i don't have my parents any more and you only get one set of parents in this world. and i had three siblings. they are all gone, in the space of a couple of hours, after leaving their house, they are all gone. and no—one wants to give us any information about their whereabouts, if they are still within the building, or not. they still have hope, but feel bereft of help. adel chaoui is another relative deep in grief and frustration. ba by leena belkadi, just six months old, is missing, along with her mum, farah, and her dad, omar. they eventually found two of the baby's sisters in hospital. we cajoled and begged a nurse to go upstairs and after ten minutes, one of them offered to do so and came down and told us they had a child that matched the description, did we want to come up and have a look. we found one of the children there, the younger. my brother's looking around, and he's staring at another bed
and asks farah's older sister to have a look. farah's older sister says, "that's the other child, that's the older one." they were beds apart and nobody in authority was making any effort to identify them. you've had to do this all yourself? we've had to do it ourselves. so many families here are looking, hoping, dreading the news that may come. lucy manning, bbc news, west london. and you can find all the very latest on our website. you'll find a live page constantly updated by our reporters, stories from the families affected and the local community. there's also an in depth account of the make up of the tower and what we know about the fire so far. just go to bbc.com/news. let's take a look at some of the other stories the news:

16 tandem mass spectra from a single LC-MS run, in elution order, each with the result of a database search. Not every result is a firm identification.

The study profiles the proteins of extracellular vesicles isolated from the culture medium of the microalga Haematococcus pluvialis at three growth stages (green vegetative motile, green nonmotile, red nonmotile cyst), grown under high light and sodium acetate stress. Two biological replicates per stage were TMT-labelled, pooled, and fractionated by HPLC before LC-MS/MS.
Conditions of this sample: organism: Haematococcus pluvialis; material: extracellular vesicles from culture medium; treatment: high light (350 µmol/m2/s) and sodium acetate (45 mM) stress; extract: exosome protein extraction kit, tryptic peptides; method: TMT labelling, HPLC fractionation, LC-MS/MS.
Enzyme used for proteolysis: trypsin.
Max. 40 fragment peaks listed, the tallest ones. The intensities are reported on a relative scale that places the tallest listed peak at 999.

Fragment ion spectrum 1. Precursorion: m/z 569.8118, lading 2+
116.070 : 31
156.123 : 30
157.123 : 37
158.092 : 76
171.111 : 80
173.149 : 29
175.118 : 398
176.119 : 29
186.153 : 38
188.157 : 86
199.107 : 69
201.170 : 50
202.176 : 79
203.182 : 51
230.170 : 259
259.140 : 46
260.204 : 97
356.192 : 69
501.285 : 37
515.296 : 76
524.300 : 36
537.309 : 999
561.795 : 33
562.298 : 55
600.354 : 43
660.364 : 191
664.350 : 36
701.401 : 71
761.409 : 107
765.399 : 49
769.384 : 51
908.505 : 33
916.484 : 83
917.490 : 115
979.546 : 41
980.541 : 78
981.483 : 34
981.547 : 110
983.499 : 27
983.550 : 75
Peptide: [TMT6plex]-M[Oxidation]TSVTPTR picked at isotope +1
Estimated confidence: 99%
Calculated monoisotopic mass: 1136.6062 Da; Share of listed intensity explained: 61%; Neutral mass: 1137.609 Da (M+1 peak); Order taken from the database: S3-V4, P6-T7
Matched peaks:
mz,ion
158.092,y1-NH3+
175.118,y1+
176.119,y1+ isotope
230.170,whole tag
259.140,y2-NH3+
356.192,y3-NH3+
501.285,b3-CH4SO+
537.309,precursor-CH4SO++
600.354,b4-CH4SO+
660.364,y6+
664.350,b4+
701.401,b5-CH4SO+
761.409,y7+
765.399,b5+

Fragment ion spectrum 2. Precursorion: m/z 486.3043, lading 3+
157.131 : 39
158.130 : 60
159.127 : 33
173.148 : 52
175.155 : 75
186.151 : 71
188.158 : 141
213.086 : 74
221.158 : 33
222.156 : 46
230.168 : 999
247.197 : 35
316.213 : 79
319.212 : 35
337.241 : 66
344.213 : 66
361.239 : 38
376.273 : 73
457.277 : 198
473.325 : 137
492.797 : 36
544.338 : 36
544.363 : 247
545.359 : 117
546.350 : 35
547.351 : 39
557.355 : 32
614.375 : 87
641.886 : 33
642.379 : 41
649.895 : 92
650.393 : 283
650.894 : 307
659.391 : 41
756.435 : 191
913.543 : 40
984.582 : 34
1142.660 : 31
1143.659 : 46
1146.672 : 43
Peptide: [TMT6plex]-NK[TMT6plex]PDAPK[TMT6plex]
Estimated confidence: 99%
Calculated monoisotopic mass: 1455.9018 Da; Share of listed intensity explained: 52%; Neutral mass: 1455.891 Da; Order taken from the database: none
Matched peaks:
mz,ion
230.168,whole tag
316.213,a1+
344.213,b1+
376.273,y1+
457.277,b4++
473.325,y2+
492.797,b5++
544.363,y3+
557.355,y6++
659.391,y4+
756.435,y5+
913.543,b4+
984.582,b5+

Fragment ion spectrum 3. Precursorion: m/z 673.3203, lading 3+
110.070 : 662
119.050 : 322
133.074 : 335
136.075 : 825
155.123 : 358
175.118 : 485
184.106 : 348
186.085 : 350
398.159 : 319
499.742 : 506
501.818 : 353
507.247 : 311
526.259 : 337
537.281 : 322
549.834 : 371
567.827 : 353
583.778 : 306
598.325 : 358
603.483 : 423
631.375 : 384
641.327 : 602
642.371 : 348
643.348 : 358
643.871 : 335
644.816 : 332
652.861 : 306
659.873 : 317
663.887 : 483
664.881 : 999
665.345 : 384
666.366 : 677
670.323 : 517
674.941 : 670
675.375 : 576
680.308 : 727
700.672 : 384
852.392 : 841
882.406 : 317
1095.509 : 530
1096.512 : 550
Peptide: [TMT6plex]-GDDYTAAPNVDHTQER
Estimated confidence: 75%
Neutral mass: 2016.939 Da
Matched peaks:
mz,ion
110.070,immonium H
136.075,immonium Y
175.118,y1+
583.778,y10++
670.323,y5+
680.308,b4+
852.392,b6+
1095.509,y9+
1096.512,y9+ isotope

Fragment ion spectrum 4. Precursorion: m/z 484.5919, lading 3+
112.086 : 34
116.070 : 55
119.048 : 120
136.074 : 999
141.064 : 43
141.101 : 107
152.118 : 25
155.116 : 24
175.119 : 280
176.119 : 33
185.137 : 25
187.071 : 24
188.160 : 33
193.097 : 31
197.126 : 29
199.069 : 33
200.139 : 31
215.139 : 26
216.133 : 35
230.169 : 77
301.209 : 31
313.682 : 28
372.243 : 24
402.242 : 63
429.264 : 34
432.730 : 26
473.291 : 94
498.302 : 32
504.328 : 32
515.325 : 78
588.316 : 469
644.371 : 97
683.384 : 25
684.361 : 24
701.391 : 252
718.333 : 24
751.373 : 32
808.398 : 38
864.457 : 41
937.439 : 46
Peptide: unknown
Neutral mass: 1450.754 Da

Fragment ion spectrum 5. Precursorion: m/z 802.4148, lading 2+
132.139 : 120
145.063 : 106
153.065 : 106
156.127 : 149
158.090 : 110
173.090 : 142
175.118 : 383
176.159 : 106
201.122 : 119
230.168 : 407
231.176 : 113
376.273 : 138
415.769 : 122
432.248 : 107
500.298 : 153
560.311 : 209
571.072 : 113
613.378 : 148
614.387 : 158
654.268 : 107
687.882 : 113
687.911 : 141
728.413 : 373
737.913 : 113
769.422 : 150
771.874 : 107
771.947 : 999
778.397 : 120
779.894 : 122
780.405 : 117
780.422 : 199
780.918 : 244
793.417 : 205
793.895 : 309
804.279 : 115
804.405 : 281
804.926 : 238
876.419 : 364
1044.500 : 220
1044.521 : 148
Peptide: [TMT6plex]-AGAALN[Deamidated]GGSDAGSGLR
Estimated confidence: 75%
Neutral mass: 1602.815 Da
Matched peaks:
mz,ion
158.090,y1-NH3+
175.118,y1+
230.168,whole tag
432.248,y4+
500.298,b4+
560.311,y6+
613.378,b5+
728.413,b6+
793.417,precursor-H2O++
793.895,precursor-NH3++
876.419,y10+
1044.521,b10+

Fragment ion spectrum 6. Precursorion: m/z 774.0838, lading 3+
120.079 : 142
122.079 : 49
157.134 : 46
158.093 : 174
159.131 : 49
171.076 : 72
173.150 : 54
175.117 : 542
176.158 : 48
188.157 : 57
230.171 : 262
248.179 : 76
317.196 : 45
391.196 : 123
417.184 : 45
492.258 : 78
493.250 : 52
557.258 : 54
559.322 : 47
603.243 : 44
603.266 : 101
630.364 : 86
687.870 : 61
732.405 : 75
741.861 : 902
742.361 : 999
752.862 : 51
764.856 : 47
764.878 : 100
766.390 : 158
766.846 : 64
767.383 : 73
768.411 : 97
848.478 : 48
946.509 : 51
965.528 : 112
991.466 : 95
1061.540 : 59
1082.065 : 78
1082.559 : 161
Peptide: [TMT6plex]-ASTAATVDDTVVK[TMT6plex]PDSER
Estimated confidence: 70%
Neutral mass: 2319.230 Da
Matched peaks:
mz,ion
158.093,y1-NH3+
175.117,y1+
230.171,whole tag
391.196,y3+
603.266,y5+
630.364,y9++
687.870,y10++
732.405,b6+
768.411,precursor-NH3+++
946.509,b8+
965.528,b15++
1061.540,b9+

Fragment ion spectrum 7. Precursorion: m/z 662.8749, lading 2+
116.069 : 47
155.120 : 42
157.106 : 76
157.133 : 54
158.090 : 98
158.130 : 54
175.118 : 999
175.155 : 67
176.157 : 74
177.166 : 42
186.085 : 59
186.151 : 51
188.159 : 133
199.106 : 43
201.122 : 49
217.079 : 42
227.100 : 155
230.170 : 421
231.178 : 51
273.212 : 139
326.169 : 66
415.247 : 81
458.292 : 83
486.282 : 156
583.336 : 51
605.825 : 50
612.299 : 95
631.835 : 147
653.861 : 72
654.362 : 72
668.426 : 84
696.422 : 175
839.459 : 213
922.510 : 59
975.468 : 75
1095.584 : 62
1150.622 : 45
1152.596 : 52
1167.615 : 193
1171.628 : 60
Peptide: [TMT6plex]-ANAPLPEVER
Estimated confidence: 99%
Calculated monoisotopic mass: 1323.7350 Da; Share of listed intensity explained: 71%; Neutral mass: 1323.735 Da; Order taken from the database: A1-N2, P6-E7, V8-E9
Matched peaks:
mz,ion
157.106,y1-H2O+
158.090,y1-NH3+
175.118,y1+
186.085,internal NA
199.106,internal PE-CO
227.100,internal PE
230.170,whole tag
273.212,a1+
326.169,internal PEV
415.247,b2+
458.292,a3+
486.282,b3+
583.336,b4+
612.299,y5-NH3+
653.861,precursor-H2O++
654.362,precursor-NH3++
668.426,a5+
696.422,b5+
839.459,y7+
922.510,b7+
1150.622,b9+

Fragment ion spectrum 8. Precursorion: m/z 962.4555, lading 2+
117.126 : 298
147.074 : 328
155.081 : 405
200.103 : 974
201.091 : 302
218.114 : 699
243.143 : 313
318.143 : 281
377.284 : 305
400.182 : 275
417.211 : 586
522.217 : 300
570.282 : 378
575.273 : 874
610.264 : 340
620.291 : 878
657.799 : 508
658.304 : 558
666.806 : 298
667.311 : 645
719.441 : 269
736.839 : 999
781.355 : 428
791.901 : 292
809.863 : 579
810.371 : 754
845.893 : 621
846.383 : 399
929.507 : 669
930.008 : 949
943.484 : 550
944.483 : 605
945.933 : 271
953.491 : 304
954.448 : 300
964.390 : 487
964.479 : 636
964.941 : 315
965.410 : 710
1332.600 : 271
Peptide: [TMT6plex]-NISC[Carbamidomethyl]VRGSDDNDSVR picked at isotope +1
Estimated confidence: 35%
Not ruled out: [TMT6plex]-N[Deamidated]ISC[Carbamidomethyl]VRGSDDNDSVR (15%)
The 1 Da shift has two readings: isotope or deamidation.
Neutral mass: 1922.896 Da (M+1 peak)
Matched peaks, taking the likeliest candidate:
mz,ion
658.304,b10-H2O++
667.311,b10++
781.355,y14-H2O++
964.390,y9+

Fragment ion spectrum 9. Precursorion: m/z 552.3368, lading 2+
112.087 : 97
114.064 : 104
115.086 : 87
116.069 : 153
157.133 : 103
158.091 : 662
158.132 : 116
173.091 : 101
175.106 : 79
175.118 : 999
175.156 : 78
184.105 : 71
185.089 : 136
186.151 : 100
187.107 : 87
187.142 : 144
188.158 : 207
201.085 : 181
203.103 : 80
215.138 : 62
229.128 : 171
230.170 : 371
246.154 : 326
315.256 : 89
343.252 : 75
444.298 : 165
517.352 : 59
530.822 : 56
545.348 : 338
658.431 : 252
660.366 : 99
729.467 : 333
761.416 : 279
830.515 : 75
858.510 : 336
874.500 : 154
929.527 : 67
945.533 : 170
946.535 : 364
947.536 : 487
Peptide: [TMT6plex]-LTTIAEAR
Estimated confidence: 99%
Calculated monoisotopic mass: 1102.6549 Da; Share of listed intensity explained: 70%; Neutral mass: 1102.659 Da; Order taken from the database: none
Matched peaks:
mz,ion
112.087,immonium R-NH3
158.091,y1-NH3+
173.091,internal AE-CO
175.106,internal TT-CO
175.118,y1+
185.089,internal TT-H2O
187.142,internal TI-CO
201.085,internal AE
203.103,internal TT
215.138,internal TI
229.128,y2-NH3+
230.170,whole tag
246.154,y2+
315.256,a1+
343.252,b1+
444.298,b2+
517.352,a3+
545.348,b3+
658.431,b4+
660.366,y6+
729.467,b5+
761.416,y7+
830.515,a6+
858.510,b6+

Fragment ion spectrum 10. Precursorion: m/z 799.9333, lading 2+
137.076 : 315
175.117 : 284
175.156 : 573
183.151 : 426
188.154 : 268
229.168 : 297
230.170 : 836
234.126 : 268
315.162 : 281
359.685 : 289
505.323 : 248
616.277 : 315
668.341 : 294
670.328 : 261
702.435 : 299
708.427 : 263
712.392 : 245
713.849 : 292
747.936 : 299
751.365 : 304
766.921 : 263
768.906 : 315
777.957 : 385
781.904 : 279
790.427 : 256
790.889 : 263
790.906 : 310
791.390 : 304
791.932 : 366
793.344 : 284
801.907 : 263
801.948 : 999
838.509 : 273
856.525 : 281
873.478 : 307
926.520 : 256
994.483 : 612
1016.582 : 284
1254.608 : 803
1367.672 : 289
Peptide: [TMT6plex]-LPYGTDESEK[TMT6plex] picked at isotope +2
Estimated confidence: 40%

chinese officials say they suspect a "criminal act" caused the explosion that's killed at least eight people and injured 65 outside a nursery in the eastern province ofjiangso. it's not yet known if children are among the dead. it happened as parents were waiting to take their children home. president trump has said reports that he's under criminal investigation are part of what he called the greatest single witch—hunt in american political history, led by some very bad people. mr trump said on twitter he was accused of obstructing justice over something for which there was zero proof — claims that his campaign colluded with russia to influence last year's election. the jury in bill cosby‘s sex assault trial has told the judge they are deadlocked on day four of their deliberations. thejudge has instructed them to keep on trying for a verdict and they have been sent home for the night. bill cosby denies drugging and assaulting a woman at his home near philadelphia in 200a. if the seven men and five women cannot reach a unanimous decision a mistrial will be declared.